Preside over or serve on boards of directors, management committees, or other governing boards.
Negotiate or approve contracts or agreements with suppliers, distributors, federal or state agencies, or other organizational entities.
Coordinate the development or implementation of budgetary control systems, recordkeeping systems, or other administrative control processes.
Review reports submitted by staff members to recommend approval or to suggest changes.
Deliver speeches, write articles, or present information at meetings or conventions to promote services, exchange ideas, or accomplish objectives.
Interpret and explain policies, rules, regulations, or laws to organizations, government or corporate officials, or individuals.
Prepare or present reports concerning activities, expenses, budgets, government statutes or rulings, or other items affecting businesses or program services.
Review and analyze legislation, laws, or public policy and recommend changes to promote or support interests of the general population or special groups.
Administer programs for selection of sites, construction of buildings, or provision of equipment or supplies.
Direct or conduct studies or research on issues affecting areas of responsibility.
Direct or coordinate activities of businesses or departments concerned with production, pricing, sales, or distribution of products.
Make presentations to legislative or other government committees regarding policies, programs, or budgets.
Refer major policy matters to elected representatives for final decisions.
Direct or coordinate activities of businesses involved with buying or selling investment products or financial services.
Conduct or direct investigations or hearings to resolve complaints or violations of laws or testify at such hearings.
Direct non-merchandising departments, such as advertising, purchasing, credit, or accounting.
Prepare bylaws approved by elected officials and ensure that bylaws are enforced.
Serve as liaisons between organizations, shareholders, and outside organizations.
Attend and participate in meetings of municipal councils or council committees.
Represent organizations or promote their objectives at official functions or delegate representatives to do so.
Organize or approve promotional campaigns.
Nominate citizens to boards or commissions.

Professional Summary/Key Qualifications Summary

As mentioned briefly above, you will not want to use something like a career objective for an executive position, as this is more for entry-level and mid-level candidates.

You will want to use something like a professional summary, which lists the most notable achievements of your experience in a paragraph format.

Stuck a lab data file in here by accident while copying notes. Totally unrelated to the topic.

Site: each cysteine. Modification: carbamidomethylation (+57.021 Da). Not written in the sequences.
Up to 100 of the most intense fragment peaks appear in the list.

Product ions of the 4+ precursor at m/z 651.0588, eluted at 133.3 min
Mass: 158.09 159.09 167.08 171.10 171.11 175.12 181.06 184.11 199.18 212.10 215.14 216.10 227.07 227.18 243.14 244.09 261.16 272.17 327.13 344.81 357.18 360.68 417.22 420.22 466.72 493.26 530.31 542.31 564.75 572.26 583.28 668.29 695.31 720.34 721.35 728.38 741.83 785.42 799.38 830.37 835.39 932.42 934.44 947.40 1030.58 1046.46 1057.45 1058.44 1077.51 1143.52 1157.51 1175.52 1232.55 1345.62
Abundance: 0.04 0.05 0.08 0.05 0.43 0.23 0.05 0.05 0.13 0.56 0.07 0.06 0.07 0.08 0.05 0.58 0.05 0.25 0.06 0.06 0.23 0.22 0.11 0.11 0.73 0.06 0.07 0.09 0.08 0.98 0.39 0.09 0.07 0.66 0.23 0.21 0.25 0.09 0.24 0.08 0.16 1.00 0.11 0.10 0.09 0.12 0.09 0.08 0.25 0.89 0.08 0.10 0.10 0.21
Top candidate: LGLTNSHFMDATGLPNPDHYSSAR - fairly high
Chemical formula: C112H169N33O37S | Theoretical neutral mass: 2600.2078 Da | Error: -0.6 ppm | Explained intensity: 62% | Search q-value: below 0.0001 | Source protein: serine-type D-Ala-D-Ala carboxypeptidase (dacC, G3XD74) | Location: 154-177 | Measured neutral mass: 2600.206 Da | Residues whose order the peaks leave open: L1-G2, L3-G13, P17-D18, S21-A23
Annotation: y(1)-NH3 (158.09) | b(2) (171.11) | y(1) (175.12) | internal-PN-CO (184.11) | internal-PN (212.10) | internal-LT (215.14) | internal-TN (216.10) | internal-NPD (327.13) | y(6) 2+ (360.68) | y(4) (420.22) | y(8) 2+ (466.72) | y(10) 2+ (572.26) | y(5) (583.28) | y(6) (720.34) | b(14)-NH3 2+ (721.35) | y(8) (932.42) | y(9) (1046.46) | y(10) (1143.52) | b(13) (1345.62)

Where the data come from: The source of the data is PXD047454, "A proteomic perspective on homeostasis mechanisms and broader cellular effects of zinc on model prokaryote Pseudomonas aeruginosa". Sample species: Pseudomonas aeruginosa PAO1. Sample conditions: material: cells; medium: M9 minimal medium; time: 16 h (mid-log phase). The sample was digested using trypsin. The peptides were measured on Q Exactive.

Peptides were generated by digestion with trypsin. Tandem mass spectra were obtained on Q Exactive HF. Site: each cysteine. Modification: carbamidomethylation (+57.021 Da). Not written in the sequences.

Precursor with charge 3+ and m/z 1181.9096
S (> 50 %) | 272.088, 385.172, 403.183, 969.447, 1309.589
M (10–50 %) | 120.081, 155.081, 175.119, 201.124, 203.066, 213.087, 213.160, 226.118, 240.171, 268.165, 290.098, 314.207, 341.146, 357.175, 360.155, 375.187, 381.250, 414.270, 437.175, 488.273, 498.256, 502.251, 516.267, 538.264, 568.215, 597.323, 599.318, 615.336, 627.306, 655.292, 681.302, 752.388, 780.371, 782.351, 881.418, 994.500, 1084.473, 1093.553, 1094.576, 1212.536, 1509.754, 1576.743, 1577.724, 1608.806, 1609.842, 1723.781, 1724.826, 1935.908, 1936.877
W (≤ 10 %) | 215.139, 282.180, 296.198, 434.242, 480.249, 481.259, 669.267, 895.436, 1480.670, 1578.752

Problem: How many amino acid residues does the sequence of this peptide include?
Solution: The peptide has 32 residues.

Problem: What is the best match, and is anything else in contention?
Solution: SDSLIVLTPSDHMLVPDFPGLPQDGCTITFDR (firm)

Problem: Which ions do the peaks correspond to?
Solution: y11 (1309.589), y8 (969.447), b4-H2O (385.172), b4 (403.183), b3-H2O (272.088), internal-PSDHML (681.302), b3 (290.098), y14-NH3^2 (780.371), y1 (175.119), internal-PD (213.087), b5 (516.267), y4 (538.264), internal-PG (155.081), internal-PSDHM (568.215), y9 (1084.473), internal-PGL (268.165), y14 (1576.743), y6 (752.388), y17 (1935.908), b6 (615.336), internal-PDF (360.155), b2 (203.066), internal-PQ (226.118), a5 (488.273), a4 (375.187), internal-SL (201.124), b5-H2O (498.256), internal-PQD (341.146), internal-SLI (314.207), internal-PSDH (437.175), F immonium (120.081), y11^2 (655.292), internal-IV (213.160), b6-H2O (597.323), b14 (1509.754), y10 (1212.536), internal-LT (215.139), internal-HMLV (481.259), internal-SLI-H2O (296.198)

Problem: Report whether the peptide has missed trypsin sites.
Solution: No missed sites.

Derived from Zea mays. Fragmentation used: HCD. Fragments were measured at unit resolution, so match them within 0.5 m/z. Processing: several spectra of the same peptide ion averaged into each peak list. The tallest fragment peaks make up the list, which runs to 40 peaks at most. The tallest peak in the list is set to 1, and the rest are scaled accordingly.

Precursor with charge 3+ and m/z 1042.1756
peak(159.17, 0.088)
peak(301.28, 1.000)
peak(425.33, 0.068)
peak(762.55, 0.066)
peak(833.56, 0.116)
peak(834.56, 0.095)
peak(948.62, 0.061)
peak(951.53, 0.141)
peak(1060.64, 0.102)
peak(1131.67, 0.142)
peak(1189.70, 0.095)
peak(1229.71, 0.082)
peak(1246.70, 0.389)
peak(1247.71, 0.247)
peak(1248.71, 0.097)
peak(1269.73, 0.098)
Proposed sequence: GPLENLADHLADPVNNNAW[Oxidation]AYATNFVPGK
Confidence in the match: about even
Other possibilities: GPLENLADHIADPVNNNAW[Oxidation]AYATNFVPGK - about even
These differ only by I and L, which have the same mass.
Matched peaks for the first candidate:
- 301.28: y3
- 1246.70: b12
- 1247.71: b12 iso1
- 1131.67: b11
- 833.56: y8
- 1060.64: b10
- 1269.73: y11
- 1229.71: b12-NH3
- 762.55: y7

You are not constricted to only 2 to 3 sentences here; you can go 4 to 5 sentences, depending on your level of experience. This is where you list your key achievements, such as increasing revenue in dollar terms. It is acceptable to use first person, although try to do it sparingly as possible.

You can include bullet points in your professional summary section. They should be your key qualifications as CEO, and can include things like organic business growth, strategic planning skills, staff development initiatives, operations management,  and business efficiency increases.

Again, try to list achievements in dollar terms or in percentage terms whenever possible as they jump off the page to the reader.

Ultimately, the CEO resume is a very complex thing, because it does not follow some of the hard and steadfast rules that apply to entry and mid-level resumes.

For this reason, you want to do a lot of searching for other CEO resumes in your industry, including the sample product above, so that you can get an idea of not just the formatting but the types of achievements that people are listing on their resumes.

Keep in mind that you want to be broad, as well,  including some of the more intangible skills that boards of directors are looking for in trying to name the new CEO to a company.

Did you know there are three main types of resume formats? Learn which style is most effective for you with our complete resume formatting overview!

Remember, if this board of directors is reading your resume, there is probably already a reason why they are considering you for the position, so the resume here is not quite as “make or break it” as it is for more entry level positions.

Ultimately, you want to do a lot of due diligence research for the company that considering you for CEO. You want to write your resume in a way that meets the needs specific to the company in question.

For example, if you have a lot of experience in a completely different industry from years ago, you will not want to highlight those as much and you will want to write them in a way to show that the skills can be transferred to the industry that you are currently being considered for.